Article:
Assos makes some of the best cycling gear out there, so just suck it up and pay. Rapha is another luxury performance brand as is X-Bionic (but ill-suited for Indian climes). If not these, you can go for Castelli, Roka, Agu and a relatively unknown brand, Pas Normal Studios. Padded cycling shorts are crucial (for where you connect with the bike) so make sure they are top-grade. I use the Mille GT by Assos (₹8,000) and no complaints thus far.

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Helmets and gloves

For the former, it can be safe, light and aerodynamic or heavy and cheap — you decide. I use Catlike Mixino (₹18,000), a fairly off-beat (and now defunct) Spanish brand and the Giro Aeon. But Kask, Met, Bell, Smith, POC (another off-beat pick), Specialized… the choices abound. Try and get an MIPS (Multi-directional Impact Protection System) if you can, else Trek’s new Bontrager WaveCel helmets (₹12,000) with their hair net weave inners appear to be a technically-advanced design in terms of safety. Gloves with gel work best. I use half-finger Giro and Specialized gloves for summers and fleece-lined ones for winters (₹1,000+).

Fashion for your peloton: How to kit up for cycling

Pedals

You can get stock or clip ones, which your regular sports shoes lock into. Or else, you can be super-dedicated to the pro look and invest in clipless pedals — the cleat underneath your cycling shoes lock into it. That way you aren’t just pushing the bike forward and uphill, you can pull it too. I used Shimano clipless, from which I upgraded to Look Keo Carbon — much lighter and left my wallet feeling similarly so (₹7,000). If you want to step into a whole new range of pedal pricing, go for the kind that come equipped with a power meter (₹50,000+). It is a metric and it is nerdy — measures wattage being churned out by the rider — so if you aren’t too caught up about it, don’t bother.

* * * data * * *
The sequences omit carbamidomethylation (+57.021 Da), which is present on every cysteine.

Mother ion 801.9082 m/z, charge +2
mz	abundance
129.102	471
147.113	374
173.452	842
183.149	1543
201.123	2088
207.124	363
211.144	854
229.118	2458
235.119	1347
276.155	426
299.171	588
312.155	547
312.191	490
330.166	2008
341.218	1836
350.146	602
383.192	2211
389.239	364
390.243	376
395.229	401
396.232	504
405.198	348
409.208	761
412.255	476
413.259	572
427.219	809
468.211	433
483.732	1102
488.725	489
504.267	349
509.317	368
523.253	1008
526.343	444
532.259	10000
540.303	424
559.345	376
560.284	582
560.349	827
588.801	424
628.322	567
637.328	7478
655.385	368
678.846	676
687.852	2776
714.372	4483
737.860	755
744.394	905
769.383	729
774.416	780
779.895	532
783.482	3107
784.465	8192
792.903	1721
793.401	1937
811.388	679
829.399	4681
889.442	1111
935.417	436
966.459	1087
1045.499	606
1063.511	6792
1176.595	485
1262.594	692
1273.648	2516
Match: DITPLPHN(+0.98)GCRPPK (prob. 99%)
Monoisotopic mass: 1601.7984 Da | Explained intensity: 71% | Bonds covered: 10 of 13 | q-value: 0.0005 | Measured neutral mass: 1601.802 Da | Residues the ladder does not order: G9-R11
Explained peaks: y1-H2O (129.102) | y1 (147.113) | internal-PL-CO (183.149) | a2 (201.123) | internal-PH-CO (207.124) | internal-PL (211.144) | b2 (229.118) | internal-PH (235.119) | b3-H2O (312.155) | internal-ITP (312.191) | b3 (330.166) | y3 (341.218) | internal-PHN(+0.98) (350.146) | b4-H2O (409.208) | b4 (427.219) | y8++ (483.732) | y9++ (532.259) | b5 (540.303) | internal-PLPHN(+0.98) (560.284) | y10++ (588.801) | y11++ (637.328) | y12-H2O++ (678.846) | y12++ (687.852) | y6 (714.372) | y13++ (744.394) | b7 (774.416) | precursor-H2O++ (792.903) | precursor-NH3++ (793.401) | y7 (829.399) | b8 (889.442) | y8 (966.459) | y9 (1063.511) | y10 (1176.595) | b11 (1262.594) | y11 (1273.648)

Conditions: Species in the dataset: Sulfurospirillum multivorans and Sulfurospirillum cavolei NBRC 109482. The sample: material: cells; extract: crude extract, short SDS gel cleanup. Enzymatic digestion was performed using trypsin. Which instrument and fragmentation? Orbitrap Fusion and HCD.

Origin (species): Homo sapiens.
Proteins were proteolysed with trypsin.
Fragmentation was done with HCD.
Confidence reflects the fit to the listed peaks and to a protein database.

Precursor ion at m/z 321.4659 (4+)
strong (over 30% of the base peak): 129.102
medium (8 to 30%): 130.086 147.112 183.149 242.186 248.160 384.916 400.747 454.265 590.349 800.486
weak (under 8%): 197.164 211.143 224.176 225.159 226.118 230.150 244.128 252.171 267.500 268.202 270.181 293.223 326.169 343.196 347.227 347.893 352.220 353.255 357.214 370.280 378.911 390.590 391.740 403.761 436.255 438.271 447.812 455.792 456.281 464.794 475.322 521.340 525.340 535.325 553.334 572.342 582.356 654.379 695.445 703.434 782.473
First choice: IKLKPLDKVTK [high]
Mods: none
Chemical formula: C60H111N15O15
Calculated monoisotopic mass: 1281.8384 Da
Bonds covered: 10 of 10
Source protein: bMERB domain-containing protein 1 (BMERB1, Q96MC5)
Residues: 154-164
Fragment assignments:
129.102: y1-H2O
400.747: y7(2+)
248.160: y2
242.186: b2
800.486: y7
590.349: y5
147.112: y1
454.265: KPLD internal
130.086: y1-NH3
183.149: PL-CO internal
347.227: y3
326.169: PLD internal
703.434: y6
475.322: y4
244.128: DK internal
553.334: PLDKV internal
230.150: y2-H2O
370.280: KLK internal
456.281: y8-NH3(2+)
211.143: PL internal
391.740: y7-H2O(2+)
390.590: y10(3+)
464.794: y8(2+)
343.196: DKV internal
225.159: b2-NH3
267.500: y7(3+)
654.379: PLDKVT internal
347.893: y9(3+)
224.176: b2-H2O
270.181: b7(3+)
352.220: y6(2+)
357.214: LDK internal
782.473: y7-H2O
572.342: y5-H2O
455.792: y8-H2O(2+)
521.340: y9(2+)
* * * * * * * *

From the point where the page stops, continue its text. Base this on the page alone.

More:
Fashion for your peloton: How to kit up for cycling

Shoes

Sidi is the way to go: Italian and stylish, even if a little loud and fiendishly expensive. Shimano, Fizik, Specialized and Bontrager would be my other equally-laudable options. Expect to spend upwards of ₹7,000 on a good pair. The higher you go the lighter they get, as also snugger which means your foot gets to transfer all your force to the wheel, and convey all the pain of wearing such stiff shoes directly to you!

Fashion for your peloton: How to kit up for cycling

Accessories

As a general rule, the more expensive the cycle, the less it comes with. Forget a stand or a carrier, not even pedals are supplied with the top-end stuff. So you will need bottle cages (₹500 each) and lights (₹500) at the very basic. Bontrager is a great premium brand but frankly, just get anything that is bright, USB-rechargeable, doesn’t weigh a ton and can be locked snugly in place. Too expensive and they are bound to get stolen, especially the lights. Mudguards are debatable. I don’t have any; I’d rather have stained clothes on a rainy day than a tarnished pro image.